Author + information
- Received October 11, 2019
- Revision received November 22, 2019
- Accepted December 3, 2019
- Published online February 26, 2020.
- Aleksandr Voskoboinik, MBBS, PhDa,b,
- Eric Butcher, BAc,
- Amneet Sandhu, MDc,
- Duy T. Nguyen, MDc,
- Wendy Tzou, MDc,
- Domenico G. Della Rocca, MDe,
- Andrea Natale, MDe,
- Erica S. Zado, PA-Cf,
- Francis E. Marchlinski, MDf,
- Martin Aguilar, MDd,
- William Sauer, MDd,
- Usha B. Tedrow, MDd and
- Edward P. Gerstenfeld, MDa,∗ (, )@ed_gerst
- aDivision of Cardiology, University of California San Francisco, San Francisco, California
- bDivision of Cardiology, Alfred Hospital and Baker Heart Institute, Melbourne, Australia
- cDivision of Cardiology, University of Colorado, Denver, Colorado
- dCardiac Arrhythmia Service, Brigham and Women’s Hospital, Boston, Massachusetts
- eTexas Cardiac Arrhythmia Institute, St. David’s Medical Center, Austin, Texas
- fDivision of Electrophysiology, Hospital of the University of Pennsylvania, Philadelphia, Pennsylvania
- ↵∗Address for correspondence:
Dr. Edward P. Gerstenfeld, Division of Cardiology, University of California, 500 Parnassus Avenue, San Francisco, California 94143.
Objectives The goal of this study was to report a multicenter series of left-sided catheter ablations performed by using intravenous direct thrombin inhibitors (DTIs) as an alternative to heparin.
Background Amidst a looming worldwide shortage of heparin, there are insufficient data to guide nonheparin-based periprocedural anticoagulation in patients undergoing catheter ablation.
Methods This study reviewed all catheter ablations at 6 institutions between 2006 and 2019 to assess the safety and efficacy of DTIs for left-sided radiofrequency catheter ablation of atrial fibrillation and ventricular tachycardia.
Results In total, 53 patients (age 63.0 ± 9.3 years, 68% male, CHA₂DS₂-VASc [congestive heart failure, hypertension, age ≥75 years, diabetes mellitus, stroke/transient ischemic attack, vascular disease, age 65 to 74 years, sex category] score 2.8 ± 1.6, left ventricular ejection fraction 46 ± 15%) underwent ablation with DTIs (75% bivalirudin, 25% argatroban) due to heparin contraindication(s) (72% heparin-induced thrombocytopenia, 21% heparin allergy, 4% protamine reaction, and 4% religious reasons). The patient’s usual oral anticoagulant was continued without interruption in 69%. Procedures were performed for atrial fibrillation (64%) or ventricular tachycardia/premature ventricular contractions (36%). Transseptal puncture was undertaken in 81%, and a contact force–sensing catheter was used in 70%. Vascular ultrasound was used in 71%, and femoral arterial access was gained in 36%. A bolus followed by infusion was used in all but 4 cases, and activated clotting time was monitored periprocedurally in 72%, with 32% receiving additional boluses. Procedure duration was 216 ± 116 min, and ablation time was 51 ± 22 min. No major bleeding or embolic complications were observed. Four patients had minor self-limiting bleeding complications, including a small pericardial effusion (<1 cm), a small groin hematoma, and hematuria.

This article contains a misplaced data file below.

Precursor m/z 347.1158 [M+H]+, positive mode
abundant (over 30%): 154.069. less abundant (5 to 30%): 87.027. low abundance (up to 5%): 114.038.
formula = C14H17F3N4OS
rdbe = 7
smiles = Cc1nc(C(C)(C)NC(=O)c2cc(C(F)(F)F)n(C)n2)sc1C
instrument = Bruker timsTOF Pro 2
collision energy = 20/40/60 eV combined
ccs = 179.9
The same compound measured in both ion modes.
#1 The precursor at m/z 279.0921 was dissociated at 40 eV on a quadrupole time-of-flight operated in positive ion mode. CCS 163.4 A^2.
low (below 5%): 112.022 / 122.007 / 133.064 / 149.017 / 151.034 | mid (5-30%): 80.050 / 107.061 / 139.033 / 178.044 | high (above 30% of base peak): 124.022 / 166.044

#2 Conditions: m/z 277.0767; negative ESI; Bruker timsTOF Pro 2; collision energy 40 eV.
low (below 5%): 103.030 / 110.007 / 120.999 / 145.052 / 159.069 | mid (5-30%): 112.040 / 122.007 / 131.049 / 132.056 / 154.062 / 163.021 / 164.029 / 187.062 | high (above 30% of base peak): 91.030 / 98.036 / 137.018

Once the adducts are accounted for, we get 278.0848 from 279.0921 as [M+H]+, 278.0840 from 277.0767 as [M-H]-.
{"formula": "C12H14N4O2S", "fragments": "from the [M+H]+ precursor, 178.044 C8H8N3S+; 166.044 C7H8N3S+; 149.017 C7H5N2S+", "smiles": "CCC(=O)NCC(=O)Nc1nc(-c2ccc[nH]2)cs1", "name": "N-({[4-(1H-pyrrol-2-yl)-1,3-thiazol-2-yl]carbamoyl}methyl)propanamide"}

Conclusions In this multicenter series, intravenous DTIs were safely used as an alternative to heparin for left-sided catheter ablation.
- catheter ablation
- direct thrombin inhibitors
- heparin-induced thrombocytopenia
Dr. Voskoboinik is supported by the Heart Rhythm Society and the National Heart Foundation of Australia. Dr. Tzou has received speaker honoraria and consulting fees from Abbott and Biosense Webster; speaker honoraria and research funding from Boston Scientific; and speaker honoraria from Medtronic. Dr. Natale has served as a consultant/speaker for Biosense Webster, Medtronic, Biotronik, St. Jude/Abbott, and Baylis. Dr. Tedrow has received honorarium from Abbott and Biosense Webster; and consulting fees from Thermedical Inc. Dr. Gerstenfeld has received honoraria from Biosense-Webster, Boston Scientific and Abbott. All other authors have reported that they have no relationships relevant to the contents of this paper to disclose. Kenneth Ellenbogen, MD, served as Guest Editor for this paper.
The authors attest they are in compliance with human studies committees and animal welfare regulations of the authors’ institutions and Food and Drug Administration guidelines, including patient consent where appropriate. For more information, visit the JACC: Clinical Electrophysiology author instructions page.
- Received October 11, 2019.
- Revision received November 22, 2019.
- Accepted December 3, 2019.
- 2020 American College of Cardiology Foundation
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